Free Nigeria of hunger, insecurity, others, campaign urges electorate
The Atiku /Obi Campaign Council has urged the electorate to stamp out tyranny, insecurity and hunger in the country by voting out President Buhari in this weekend’s polls. Its chairman and immediate past deputy governor of Ekiti State, Prof. Kolapo Olusola, made the appeal in a statement yesterday in Ado Ekiti by his media aide,…
Hope Waddell Training Institute: How not to treat a national relic
In the world over, countries strive to protect natural heritage sites and historical relics. They keep their condition as close to pristine as possible. But this is not the case with one of Colonel Odumegwu Ojukwu...
Why Awo did not make West to secede
On May 30, 1967, the Military Governor of Eastern Region, Colonel Odumegwu Ojukwu pulled the region out of Nigeria and called it Biafra. A few hours later, General ordered his arrest which eventually led to a civil war.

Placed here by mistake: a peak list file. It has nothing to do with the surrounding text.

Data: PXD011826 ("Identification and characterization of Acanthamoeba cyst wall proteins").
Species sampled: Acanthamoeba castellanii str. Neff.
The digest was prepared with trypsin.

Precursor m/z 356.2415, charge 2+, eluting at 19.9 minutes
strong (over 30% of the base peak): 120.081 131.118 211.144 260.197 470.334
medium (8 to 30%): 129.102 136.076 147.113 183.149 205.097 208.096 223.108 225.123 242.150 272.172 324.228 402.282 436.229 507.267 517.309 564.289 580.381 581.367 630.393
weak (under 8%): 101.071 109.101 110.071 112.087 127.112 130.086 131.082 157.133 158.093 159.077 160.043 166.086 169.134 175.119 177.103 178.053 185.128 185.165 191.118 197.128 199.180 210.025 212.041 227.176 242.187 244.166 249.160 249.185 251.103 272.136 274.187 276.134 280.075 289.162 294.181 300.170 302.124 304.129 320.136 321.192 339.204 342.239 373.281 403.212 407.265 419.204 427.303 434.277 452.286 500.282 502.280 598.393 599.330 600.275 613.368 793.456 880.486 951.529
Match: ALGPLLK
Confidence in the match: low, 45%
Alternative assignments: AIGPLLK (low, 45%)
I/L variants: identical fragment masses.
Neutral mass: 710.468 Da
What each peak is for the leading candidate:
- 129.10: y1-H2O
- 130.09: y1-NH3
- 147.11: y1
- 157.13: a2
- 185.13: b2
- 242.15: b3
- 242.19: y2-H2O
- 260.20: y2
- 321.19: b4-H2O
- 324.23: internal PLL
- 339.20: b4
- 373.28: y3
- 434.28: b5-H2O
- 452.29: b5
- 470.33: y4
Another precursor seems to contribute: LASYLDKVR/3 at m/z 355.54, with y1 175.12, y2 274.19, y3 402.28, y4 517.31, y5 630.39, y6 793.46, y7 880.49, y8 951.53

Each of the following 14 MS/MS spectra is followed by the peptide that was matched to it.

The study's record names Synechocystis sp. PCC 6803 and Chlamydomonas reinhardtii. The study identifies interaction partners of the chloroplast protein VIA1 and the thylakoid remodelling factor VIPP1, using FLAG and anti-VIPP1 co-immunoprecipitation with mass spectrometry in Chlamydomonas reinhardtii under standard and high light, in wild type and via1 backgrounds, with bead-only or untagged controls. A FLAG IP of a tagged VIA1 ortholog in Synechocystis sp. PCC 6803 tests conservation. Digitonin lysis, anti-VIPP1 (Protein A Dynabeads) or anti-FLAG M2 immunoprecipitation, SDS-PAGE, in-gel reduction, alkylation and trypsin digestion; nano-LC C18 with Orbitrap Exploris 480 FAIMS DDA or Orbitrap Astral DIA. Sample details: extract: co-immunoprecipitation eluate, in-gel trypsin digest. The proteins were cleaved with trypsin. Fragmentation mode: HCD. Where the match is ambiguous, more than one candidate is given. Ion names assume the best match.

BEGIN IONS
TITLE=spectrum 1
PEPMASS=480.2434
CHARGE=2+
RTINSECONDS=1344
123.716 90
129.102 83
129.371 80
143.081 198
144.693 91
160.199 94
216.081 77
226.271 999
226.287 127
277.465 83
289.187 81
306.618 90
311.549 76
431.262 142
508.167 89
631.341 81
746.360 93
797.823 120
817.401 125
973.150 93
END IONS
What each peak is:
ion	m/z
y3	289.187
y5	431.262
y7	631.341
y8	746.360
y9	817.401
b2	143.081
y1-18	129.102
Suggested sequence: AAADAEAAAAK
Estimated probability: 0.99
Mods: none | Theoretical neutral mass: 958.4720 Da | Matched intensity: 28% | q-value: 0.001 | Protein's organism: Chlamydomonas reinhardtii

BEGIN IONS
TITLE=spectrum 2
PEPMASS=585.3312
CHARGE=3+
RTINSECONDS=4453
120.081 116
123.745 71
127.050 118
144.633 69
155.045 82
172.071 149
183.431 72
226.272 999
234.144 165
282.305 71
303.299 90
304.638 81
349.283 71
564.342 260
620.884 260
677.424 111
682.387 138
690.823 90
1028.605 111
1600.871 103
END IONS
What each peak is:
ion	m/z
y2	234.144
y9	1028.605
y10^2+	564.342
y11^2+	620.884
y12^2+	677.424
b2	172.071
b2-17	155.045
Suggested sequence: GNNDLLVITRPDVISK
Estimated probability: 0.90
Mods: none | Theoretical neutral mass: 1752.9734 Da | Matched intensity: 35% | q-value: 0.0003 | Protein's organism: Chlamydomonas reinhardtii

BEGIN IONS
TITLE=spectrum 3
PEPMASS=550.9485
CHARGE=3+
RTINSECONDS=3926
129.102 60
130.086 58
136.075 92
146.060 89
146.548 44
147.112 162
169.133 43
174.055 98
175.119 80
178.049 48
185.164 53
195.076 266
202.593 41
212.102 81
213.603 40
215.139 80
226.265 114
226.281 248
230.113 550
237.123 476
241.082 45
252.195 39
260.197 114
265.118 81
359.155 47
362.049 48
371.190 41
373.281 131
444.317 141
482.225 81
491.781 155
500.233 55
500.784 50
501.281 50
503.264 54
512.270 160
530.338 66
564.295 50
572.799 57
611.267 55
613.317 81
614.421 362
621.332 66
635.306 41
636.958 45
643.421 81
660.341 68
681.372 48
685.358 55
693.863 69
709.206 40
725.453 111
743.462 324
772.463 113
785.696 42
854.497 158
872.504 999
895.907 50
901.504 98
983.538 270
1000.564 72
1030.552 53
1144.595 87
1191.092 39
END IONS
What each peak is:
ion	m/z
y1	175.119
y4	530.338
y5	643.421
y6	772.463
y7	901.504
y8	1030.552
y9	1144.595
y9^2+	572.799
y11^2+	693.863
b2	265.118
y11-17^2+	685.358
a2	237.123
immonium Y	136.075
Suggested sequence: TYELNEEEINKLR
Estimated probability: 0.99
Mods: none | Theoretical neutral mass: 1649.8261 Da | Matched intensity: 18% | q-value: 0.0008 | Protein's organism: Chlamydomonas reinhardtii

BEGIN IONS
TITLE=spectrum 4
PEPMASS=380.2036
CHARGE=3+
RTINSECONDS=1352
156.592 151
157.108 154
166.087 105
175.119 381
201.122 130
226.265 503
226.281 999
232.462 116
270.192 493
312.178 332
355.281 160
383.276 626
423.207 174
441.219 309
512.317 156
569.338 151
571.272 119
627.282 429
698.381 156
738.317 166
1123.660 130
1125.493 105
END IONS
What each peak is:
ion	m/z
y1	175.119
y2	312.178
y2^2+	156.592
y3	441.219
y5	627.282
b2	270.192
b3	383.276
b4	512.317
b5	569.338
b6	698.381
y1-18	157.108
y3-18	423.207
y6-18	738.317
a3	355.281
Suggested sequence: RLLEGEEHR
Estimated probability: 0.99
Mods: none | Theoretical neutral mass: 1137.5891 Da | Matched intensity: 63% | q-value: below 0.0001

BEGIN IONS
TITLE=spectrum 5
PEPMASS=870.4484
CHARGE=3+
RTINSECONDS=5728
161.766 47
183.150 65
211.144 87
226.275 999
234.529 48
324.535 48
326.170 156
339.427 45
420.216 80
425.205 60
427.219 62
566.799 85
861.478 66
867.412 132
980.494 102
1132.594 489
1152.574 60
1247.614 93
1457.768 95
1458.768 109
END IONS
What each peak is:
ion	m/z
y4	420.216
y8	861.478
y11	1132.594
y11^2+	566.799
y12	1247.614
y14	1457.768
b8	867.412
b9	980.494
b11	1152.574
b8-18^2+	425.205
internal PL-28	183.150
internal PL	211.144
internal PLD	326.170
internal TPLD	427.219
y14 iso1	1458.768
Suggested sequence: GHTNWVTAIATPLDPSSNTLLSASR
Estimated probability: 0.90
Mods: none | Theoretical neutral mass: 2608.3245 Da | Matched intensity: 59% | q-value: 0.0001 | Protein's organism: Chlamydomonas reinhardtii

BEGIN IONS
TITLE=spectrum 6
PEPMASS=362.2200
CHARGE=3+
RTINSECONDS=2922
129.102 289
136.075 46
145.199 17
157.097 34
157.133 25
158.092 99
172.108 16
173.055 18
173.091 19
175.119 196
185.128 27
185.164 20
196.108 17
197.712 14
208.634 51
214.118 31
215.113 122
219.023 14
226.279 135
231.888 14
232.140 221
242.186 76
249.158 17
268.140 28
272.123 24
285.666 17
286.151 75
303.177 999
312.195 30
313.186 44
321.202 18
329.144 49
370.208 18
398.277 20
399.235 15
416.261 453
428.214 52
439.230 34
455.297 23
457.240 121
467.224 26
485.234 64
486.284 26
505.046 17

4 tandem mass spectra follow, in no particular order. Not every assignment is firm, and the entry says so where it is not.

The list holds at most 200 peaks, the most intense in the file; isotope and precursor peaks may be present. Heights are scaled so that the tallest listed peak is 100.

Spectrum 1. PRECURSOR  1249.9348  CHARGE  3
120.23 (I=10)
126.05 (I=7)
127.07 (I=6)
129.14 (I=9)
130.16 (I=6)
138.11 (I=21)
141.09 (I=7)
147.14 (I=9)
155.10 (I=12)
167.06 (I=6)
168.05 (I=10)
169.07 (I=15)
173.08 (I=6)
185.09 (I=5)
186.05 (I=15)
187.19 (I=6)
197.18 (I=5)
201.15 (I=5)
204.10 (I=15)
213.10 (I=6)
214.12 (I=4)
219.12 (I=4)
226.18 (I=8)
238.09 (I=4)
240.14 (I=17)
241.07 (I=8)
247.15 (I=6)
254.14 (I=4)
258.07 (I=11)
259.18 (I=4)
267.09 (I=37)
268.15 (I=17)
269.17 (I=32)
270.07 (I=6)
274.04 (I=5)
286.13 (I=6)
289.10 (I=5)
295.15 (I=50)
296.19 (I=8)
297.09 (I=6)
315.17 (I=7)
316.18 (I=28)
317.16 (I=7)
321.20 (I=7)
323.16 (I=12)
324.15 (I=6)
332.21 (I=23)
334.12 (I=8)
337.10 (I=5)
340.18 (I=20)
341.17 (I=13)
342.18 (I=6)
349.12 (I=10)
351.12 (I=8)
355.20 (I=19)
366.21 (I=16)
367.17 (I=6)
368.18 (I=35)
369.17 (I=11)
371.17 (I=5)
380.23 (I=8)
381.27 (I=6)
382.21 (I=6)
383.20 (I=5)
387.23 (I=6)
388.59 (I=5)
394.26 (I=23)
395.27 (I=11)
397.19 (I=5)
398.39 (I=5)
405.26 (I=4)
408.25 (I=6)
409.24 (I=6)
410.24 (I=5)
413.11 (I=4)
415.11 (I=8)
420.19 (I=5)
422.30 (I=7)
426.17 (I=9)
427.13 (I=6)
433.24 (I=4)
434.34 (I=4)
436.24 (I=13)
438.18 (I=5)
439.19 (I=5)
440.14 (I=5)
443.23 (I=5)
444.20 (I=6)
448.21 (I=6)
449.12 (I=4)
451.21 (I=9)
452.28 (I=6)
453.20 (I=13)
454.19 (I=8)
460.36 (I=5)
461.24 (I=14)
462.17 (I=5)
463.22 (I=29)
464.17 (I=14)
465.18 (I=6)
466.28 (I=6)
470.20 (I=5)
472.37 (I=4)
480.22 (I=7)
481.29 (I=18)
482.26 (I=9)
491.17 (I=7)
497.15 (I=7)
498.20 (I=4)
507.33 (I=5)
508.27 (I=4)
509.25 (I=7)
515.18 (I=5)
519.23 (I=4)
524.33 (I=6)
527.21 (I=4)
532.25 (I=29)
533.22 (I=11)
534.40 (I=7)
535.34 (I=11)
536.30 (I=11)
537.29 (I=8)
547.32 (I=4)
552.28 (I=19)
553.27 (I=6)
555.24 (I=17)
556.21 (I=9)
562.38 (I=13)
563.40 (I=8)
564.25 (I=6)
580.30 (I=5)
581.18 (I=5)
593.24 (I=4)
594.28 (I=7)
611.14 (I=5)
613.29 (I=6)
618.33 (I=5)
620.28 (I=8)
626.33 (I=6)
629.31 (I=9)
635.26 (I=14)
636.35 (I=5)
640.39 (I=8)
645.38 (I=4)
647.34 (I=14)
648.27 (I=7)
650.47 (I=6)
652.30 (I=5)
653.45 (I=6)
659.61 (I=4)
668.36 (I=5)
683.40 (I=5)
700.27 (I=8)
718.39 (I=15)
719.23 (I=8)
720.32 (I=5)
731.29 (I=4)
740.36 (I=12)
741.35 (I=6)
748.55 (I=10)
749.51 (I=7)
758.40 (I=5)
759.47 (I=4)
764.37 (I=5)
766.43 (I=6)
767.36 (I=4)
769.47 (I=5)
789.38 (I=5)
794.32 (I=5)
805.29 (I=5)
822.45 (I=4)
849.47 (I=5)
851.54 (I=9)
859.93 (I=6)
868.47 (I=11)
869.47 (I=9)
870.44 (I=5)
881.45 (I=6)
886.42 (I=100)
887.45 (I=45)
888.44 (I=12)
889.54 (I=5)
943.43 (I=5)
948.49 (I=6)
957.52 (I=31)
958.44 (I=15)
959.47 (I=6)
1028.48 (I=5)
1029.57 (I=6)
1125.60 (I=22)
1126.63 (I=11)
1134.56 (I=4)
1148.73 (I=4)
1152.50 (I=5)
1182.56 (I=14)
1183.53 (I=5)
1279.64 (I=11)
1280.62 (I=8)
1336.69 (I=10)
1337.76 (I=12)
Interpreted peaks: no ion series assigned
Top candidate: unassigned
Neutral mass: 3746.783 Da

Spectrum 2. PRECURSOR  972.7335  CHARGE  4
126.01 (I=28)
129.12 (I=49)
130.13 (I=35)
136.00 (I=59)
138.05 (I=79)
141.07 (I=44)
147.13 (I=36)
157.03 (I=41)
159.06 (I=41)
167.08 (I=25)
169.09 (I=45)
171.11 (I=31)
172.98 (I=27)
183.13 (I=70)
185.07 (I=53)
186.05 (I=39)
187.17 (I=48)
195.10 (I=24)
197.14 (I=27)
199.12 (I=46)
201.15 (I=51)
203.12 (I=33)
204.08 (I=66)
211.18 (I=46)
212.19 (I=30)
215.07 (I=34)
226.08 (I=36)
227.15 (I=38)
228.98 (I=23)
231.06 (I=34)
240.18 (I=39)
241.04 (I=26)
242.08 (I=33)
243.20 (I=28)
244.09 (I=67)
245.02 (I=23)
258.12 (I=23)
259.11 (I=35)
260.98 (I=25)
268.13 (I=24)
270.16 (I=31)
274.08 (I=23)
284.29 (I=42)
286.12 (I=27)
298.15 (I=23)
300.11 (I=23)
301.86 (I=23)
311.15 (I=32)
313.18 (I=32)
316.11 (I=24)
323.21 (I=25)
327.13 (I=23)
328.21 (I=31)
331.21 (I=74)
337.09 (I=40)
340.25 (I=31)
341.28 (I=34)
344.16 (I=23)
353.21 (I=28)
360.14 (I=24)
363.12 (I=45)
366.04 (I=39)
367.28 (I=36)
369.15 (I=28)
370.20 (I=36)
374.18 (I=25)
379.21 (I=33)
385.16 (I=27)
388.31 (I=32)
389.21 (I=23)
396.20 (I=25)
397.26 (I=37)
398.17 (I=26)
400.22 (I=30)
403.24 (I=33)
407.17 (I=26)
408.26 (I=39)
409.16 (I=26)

‘Let’s be careful not to start another civil war in Nigeria’
During Odumegwu Ojukwu’s time after the war, the Igbo felt they were not treated fairly though there was a declaration that there was no victor, no vanquished, but the position of the government so far did not indicate that.
The deceptive seduction of secession
The British-Nigerian director of Radio Biafra; whose bid to resurrect the 50-year-old dispute was initially dismissed by most Nigerians as an agitation, gained notoriety when he was arrested by the Nigerian Department of State Service DSS in 2015.
Dousing ethnic agitations
Recent political developments in the country have further accentuated our diverse fault-lines and confirmed even to the outside world that the chord of our so-called national unity is yet fragile, very fragile.
Fifty years of Biafra
The Nigerian Civil War broke out soon after the State of Biafra was declared in May 1967 and ended very early in 1970, the year Nnamadi Kanu of the current Indigenous People of Biafra was born.
The life and times of NA7
At the time he took over as governor, the percentage of Yorubas in the Nigerian Army including in the Senior Military cadre, was less than 5% and it became worse at that time that no Yoruba officer was posted to that region to serve.